I was able to successfully FINALLY remove the cleat from the pedal. I had lost one of the screws from the cleat. I then had to buy more screws from Amazon for my shoes.

Conclusion: Make sure your screws are tight on your shoes. Buy and have available spare screws-I have already somehow lost another screw, glad I had a stash of screws. Carry your allen wrench. Carry your hex key.

You Tube Videos

You Tube Videos are the bomb. Just type in something close to what you think you are trying to accomplish, you will either see a video or something suggested to get you closer to what your true problem is.

What’s your Newby Biking Mistake? Please share so I can avoid another one!



Micro Adventure: Visit a New Town: Dayton

Greetings reader, as I stated in my last post, do something new this summer, visit a “new-to-you” town within your own state. We had a micro adventure, visiting a local town on the other side of the state, Dayton Ohio.

Daycation Vacation

Daycation Staycation

We decided to head over to the western side of Ohio, Dayton.  I have not been to Dayton since my college years of visiting a friend’s home, this was all new to us.

What To Do in Dayton

There is quite a bit to do in Dayton! First, it is the home of the Wright Brothers, printers, inventors, successfully launched the first flying machine. There are five Dayton Aviation Heritage National Historical Parks in the Dayton area.

Parachute Museum

The Air Force Museum is located in Dayton.  There is the Carillon Historical Park, which is a museum complex with more Wright Brothers history, the history of Dayton and of cash registers. Does anyone remember NCR-National Cash Register?

There are tons of outdoor activities! Kayak on the Miami River,  hit up a bike trail, or go hiking. Dayton is an authorized “Trail Town” by the Buckeye Trail Association, meaning it is friendly to hikers and has great amenities for your hike.

Antique Malls on the Way

We traveled west on I-70 to Dayton. There are three big antique malls to hit up on your travels if you are into that sort of thing-we are. I scored some new political buttons, and a new set of Staffordshire Spaniels!

Air Force Museum

If you are interested in history AND aviation, you have come to the right place! There are four hangars full of planes to marvel over. These are not small hangars either. Be prepared for LOTS of walking. Perhaps plan out your visit.

air force museum

This could take you four to six hours or two days in case you end up watching a movie while you are there.  But you know what? Admission is free, so take two days to take it all in!

Wright Brothers

Dayton Aviation Heritage National Historical Park


Wright Brother Quote

Parachute Bear

Anniversary Dinner

We wanted to go to a good restaurant that was not a steak house in Dayton! (It seemed the restaurants with the best reviews all were steakhouses.)  We went to Kitchen Corner in the Oregon district, and had the tasting menu.  I thought it was very good, my husband was not that impressed-except for his addition of poutine-that was really tasty!

Aviation Day

It was a fun weekend out of town, we left Saturday morning at 8 am and returned home about 5pm on Sunday. Even though it was just one night out, it did feel like we had “gotten off our hilltop” and had a small break in the regular schedule.

Have you gotten out of town for a small staycation?

Summer Reading Top Picks

My summer reading top picks are books about the outside! Of course! Pick up any of these for some summer reading pleasure!

Summer Reads

(If you click on a picture, it is an affiliate link, which will take you to Amazon via my affiliate link where I may get a few cents if you buy a book! Thanks!)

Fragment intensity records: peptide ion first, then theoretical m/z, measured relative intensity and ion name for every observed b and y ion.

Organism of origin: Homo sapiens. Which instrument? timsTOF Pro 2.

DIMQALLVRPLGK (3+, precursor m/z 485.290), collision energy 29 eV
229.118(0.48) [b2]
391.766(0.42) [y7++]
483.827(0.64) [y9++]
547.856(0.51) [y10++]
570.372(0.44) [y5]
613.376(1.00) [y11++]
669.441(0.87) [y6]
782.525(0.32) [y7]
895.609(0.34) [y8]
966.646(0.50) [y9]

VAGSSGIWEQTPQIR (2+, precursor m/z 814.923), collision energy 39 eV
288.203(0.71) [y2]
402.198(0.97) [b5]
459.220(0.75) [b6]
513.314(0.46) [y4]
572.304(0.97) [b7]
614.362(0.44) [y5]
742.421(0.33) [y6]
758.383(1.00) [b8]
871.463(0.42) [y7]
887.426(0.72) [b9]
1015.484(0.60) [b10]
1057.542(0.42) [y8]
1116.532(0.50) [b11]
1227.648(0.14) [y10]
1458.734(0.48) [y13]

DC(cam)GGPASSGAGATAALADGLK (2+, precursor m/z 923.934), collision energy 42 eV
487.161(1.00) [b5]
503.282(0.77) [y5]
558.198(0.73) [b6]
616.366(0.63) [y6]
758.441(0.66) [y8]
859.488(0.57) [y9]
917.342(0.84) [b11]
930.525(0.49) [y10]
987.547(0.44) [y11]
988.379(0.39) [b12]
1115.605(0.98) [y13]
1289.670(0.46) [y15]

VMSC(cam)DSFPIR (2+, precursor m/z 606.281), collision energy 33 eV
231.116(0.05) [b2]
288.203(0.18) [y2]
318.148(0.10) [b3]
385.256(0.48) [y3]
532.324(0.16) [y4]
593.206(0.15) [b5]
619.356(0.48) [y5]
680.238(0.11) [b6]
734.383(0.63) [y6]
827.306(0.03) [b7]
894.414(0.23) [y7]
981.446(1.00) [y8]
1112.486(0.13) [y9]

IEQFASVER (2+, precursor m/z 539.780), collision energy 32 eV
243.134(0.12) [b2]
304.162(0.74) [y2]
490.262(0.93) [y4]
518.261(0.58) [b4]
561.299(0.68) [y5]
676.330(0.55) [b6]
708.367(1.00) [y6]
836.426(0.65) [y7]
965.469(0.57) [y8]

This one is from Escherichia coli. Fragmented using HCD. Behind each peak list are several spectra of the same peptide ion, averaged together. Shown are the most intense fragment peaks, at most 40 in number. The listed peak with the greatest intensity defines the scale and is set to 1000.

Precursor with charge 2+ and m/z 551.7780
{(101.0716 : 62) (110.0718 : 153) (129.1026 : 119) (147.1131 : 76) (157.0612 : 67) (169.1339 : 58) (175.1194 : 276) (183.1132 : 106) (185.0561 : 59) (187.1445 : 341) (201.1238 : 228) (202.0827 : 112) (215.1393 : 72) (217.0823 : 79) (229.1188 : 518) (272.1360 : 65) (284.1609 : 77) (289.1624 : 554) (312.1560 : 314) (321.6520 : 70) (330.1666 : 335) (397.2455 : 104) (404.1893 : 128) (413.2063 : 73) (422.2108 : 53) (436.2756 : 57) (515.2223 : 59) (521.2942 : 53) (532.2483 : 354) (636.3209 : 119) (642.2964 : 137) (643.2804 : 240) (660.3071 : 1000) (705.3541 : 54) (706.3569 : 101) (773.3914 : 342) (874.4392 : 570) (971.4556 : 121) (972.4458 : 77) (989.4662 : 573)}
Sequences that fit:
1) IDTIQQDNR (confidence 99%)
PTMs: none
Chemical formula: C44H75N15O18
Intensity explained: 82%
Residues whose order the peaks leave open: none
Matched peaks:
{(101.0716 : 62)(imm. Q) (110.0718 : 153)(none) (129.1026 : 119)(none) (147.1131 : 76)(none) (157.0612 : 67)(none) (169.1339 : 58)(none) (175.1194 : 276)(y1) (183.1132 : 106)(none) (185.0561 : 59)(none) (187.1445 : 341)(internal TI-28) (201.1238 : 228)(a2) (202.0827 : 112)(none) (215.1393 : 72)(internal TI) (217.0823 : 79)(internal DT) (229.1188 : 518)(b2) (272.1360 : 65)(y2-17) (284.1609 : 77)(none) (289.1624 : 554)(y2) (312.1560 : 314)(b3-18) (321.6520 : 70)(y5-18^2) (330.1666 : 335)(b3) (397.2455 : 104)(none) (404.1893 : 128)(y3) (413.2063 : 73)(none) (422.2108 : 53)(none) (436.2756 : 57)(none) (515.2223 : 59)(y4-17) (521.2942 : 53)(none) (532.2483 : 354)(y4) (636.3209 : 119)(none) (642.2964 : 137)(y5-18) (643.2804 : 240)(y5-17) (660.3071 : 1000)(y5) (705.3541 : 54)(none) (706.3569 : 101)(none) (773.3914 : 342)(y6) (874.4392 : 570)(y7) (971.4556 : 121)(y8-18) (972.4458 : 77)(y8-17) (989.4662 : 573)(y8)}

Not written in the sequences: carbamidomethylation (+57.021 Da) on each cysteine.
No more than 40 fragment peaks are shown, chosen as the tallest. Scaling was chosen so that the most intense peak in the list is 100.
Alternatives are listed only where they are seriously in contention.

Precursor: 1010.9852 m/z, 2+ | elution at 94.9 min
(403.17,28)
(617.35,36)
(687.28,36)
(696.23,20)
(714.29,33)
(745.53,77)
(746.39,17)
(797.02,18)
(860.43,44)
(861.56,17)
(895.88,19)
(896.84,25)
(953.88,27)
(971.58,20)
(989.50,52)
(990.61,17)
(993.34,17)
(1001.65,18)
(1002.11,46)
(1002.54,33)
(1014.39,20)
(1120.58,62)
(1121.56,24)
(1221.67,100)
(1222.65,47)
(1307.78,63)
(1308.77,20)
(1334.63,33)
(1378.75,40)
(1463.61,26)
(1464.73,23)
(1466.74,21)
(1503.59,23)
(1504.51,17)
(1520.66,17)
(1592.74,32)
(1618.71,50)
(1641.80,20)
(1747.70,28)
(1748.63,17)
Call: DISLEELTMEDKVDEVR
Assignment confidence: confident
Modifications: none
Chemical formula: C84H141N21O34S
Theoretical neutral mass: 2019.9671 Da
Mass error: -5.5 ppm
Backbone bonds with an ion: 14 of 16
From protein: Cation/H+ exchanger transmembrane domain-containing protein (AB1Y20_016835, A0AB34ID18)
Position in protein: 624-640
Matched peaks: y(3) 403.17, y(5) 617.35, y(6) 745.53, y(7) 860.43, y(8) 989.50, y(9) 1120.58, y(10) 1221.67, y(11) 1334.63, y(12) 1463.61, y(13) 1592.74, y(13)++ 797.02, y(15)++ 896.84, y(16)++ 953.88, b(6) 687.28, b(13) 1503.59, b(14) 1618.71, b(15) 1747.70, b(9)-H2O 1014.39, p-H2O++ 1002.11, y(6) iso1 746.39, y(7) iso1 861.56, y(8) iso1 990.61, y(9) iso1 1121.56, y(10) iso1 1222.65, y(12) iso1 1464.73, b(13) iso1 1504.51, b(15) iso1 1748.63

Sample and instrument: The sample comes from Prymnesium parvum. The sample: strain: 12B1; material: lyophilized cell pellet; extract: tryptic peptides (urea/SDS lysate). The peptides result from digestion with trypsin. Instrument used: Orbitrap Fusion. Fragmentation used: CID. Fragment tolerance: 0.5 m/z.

The Tower

Famous climber Cesare Maestri with his partner claimed first ascent on Cerro Torre, a beautiful ice capped peak in Patagonia in 1959.  His partner died on the descent.  Many world class climbers attempted to climb this route in the years following but never were able to duplicate the summit, with the rumor that Maestri did not make the summit. Maestri always insisted that he had done it. But did he?  Kelly Cordes explores this fascinating mystery. Even if you are not a climber, it’s a well written interesting read.  Did he make the first ascent?

Lost in the Wild

This book is two stories: two separate people who became lost in the woods. Spoiler alert, they do both live. It’s a very interesting story to see what little, small mistakes can turn into HUGE problems when you are in the woods alone.  Even though I knew the men were rescued, I was literally on the edge of my seat when the rescuers almost missed him.

Tales from Out There: The Barkley Marathons

If you are an ultra runner or KNOW an ultra runner, you may have seem the documentary “The Barkley: The Race that Eats it Young”.  This book is the history of The Barkley written by Frozen Ed Furtaw. If you are thinking of running The Barkley, you need this book. If you are just interested in Barkley lore, you need to read this book.

Deep Survival

Yes another survival book. They do interest me!  This is a compilation of stories. It goes into the psychological side of survival, meaning why do certain personality traits help you to stand fast and get out of your situation, when other people may simply cave and die?

Micro Adventures

You can have an adventure in your backyard.  Alistair Humphreys shows you how in this simple book to have an adventure in your backyard or the next town over.   Keep your adventurer close to home!

Everest: Expedition to the Ultimate

Maybe your adventurer is fascinated by Mount Everest. There’s many books on Everest.  I have a few others than could be considered favorites, but Reinhold Messner was the first person to ascend Everest without supplemental oxygen.

Be Brave Be Strong: A Journey Across the Great Divide

Jill Homer is a writer and adventurer. This is her adventure as a bike rider in the Tour Divide, which is riding your bike-across mountains-from Banff, Alberta to the Mexican Border of the Untied States.  By herself.  (She rode with other bikers at time.) Jill rocks!  I’ve read this book several times over.

The Last Season

Eric Blehm

A comelling narrative about a back country ranger who worked for the National Park Service for 28 years-and just abruptly disappeared one summer. A very interesting read.

What is on your summer reading list for this fleeting summer?